Widespread damage to Southeast Asia’s peatlands confirmed in satellite study

BANGKOK: A new breakthrough study powered by satellite technology has enabled researchers to measure the widespread damage to Southeast Asias peatlands, which are vitally important in capturing and reducing carbon emissions.

For the first time, inSAR satellites have been used to remotely scan vast vegetated areas – 2.7 million hectares of peatland, mostly in Indonesia and Malaysia. Typically, researchers would have to physically traverse difficult terrain to make these measurements.



Peat is the accumulation of generations of organic matter in naturally occurring wetland areas. They store huge amounts of carbon, which is released into the atmosphere once the land becomes degraded. In fact, about 6 per cent of annual global CO2 emissions is the result of damaged peatlands.

The mapping by a research team at the Singapore-MIT Alliance for Research and Technology shows this happening at an alarming rate.

Ninety per cent of the peatlands examined are sinking – on average by 2.24cm a year and up to 5cm in some areas. It means these carbon-rich areas are drying fast, increasing the risk of dangerous fires sweeping through them.

Satellite data helps show damage caused to peatlands across Southeast Asia. (Image: Alison Hoyt)



The outcomes are worrying, particularly for Indonesia, home to about 70 per cent of the regions peatlands. Dangerous fires plague the country on an annual basis, bringing severe health risks to the population and the destruction of protected wilderness, especially in Sumatra and Kalimantan.

The country, as a result of the carbon being released from damaged peat, as well as expansive fires in those areas, was the fourth biggest CO2 emitter in the world in 2015.

“Regional carbon dioxide emissions from peat loss during a typical year are much greater than total fossil fuel emission from Singapore, and an important component of emissions from Indonesia and Malaysia,” said Charles Harvey, the principal investigator at SMART, and a professor at MITs Department of Civil and Environmental Engineering.

“Emissions from peatlands can surpass regional fossil fuel emissions during particularly dry years when there are widespread peat fires,” he told CNA.

Peatland is highly prone to fires, which typically over a large scale in Indonesia every year. (Photo: Jack Board)

This was land that just a few decades ago was covered in pristine forest. Since then, the conversion of forest and peatland to oil palm plantations has been rapid.

The SMART study found, however, that it was not only large concessions causing subsidence, but also other small-scale agriculture, the construction of canals and the preparation of land for “failed large scale rice-farming experiments”.

The latter is significant at this juncture. Negotiations are underway to create a vast new rice bowl to help feed Indonesians during the COVID-19 pandemic and address national food security issues.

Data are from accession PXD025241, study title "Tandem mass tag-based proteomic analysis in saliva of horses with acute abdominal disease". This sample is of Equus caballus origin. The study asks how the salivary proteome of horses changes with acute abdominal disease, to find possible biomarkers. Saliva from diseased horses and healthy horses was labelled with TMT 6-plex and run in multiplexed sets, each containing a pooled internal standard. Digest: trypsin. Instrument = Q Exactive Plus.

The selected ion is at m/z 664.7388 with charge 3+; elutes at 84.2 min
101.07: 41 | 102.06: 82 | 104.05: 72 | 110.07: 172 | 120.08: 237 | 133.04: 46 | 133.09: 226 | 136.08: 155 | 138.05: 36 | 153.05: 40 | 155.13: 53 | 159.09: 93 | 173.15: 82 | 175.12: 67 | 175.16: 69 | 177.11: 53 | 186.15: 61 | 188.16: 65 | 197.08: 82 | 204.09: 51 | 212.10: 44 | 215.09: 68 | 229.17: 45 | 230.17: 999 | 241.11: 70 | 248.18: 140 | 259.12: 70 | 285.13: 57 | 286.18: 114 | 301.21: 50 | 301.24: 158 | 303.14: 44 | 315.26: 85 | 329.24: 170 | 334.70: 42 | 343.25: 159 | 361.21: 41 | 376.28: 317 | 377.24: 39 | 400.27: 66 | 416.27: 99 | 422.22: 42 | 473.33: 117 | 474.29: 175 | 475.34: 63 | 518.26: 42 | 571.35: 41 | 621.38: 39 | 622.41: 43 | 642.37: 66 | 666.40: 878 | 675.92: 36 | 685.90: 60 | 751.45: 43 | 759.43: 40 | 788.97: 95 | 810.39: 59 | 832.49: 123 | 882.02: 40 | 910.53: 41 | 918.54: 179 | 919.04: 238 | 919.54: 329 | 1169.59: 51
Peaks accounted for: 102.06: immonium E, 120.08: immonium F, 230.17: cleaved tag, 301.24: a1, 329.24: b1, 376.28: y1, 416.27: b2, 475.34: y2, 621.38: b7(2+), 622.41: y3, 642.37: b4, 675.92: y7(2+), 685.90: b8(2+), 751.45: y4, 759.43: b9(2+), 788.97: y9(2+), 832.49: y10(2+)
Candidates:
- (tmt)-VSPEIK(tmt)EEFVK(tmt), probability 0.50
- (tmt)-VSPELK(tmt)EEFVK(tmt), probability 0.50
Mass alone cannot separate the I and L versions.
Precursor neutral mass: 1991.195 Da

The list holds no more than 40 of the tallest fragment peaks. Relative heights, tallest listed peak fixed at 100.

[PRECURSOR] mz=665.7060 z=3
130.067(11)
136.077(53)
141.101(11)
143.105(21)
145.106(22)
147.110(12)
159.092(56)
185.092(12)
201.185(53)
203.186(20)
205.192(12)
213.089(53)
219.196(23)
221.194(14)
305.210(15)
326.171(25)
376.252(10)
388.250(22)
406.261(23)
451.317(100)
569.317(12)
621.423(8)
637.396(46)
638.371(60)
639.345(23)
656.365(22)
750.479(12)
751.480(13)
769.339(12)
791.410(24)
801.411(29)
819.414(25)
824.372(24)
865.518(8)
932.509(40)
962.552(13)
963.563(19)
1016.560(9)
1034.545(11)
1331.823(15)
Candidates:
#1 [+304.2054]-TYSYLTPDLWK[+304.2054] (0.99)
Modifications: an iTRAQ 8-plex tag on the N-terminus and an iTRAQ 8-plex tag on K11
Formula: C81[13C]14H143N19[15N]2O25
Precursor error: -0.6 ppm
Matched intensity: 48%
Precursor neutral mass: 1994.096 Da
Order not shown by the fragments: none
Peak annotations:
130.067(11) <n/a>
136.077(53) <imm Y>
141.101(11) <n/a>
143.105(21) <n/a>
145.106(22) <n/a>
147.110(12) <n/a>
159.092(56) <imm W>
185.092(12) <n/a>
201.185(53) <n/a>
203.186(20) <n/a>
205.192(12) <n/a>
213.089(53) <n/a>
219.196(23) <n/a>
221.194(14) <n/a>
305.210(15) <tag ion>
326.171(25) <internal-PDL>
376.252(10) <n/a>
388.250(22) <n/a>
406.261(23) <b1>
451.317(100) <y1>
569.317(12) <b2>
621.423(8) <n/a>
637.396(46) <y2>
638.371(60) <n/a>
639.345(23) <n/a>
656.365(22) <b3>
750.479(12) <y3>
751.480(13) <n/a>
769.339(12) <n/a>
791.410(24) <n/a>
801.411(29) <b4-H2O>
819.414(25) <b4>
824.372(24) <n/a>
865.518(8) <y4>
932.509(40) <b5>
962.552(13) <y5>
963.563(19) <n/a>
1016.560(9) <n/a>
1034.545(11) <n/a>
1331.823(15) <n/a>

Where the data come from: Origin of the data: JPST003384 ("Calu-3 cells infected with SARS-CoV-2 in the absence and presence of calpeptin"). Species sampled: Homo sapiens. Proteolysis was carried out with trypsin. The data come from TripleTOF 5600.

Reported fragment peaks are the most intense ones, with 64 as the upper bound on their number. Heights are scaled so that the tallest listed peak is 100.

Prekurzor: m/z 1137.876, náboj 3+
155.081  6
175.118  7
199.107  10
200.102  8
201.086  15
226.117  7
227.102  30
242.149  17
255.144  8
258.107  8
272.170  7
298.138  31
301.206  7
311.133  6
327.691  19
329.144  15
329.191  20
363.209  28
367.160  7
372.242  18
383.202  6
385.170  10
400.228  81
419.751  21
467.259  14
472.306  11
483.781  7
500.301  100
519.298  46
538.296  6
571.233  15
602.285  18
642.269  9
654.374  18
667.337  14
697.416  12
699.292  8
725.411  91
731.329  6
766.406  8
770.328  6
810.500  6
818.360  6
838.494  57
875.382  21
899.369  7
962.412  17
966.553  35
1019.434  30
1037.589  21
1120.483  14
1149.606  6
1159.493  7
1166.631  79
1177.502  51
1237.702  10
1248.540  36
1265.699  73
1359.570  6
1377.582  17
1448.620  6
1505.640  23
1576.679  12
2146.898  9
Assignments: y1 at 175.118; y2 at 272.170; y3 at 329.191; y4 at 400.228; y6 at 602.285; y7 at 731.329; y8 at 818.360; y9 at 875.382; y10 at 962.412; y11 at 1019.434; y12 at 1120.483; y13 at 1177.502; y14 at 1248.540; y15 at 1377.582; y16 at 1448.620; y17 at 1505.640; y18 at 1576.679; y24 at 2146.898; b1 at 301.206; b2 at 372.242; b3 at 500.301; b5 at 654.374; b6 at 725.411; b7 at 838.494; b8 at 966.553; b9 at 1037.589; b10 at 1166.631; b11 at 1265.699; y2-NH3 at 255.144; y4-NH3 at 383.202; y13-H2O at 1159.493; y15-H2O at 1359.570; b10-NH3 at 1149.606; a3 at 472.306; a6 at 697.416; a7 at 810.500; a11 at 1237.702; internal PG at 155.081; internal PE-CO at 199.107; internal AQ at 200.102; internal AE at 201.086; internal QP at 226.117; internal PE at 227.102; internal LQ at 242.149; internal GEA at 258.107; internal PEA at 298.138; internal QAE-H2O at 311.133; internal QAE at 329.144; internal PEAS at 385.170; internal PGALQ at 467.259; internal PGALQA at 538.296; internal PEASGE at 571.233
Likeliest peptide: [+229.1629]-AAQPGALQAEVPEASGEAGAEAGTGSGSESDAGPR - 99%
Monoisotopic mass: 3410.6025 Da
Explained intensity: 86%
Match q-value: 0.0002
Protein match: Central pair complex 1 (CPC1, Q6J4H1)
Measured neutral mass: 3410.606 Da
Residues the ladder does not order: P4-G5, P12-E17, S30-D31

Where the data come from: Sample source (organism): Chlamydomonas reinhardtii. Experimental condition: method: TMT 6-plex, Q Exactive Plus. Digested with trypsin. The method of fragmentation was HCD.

The Joko Widodo administration has proposed opening up a 164,000ha area – potentially peatland – in Central Kalimantan, to be converted into agriculture. It follows a similar scheme in the mid 1990s, which resulted in the mass clearing of land for rice farming and huge internal worker migration, but little food.

Rice is not a native species in peatlands, and can only grow once the land is drained of its water and cleared. Even then, there are considerable complications and expenses.

Massive amounts of carbon are released into the atmosphere when peatlands are burnt. (Photo: Jack Board)

A “living document” to that failed experiment, Nyoman Suryadiputra, now the head of non-governmental organisation Wetlands International, experienced firsthand the difficulties of attempting to convert wet peatlands during extensive field work at the time.

He saw forests being destroyed and farmers turn to illegal logging, as they went hungry in the wetlands of Borneo.

He does not want history to be repeated but doubts the Indonesian government will make the same mistake.

“Even though I heard the area will be opened up, I dont think it will be in the peat area. It will be a swamp area. But I also have to be very critical of it,” he said.

“We have to look at this type of ecosystem and see comprehensively if this area is connected to the peat area. They (the government) are aware how complicated it is and they already failed in 1995."

Canals for agriculture built through peatlands contribute to land subsidence. (Photo: Jack Board)

The attempted conversion of peat-rich land in Papua into the “future breadbasket of Indonesia” in a project launched in 2011 is also testament to the troubles associated with such schemes.

“Its not only economic loss from making the same mistake but its to do with the ecosystems. The condition now is already bad. So if we open up again, it will get worse. The implication will be a long period of disasters," Suryadiputra told CNA.


In 2016, President Jokowi announced the establishment of the Peatland Restoration Agency (BRG) to try and bring the about 2.5 million hectares of the countrys peatlands back to health within five years, a majority of it located in economic concession areas.

“I have tasked this agency with creating and implementing an action plan so that we canRead More – Source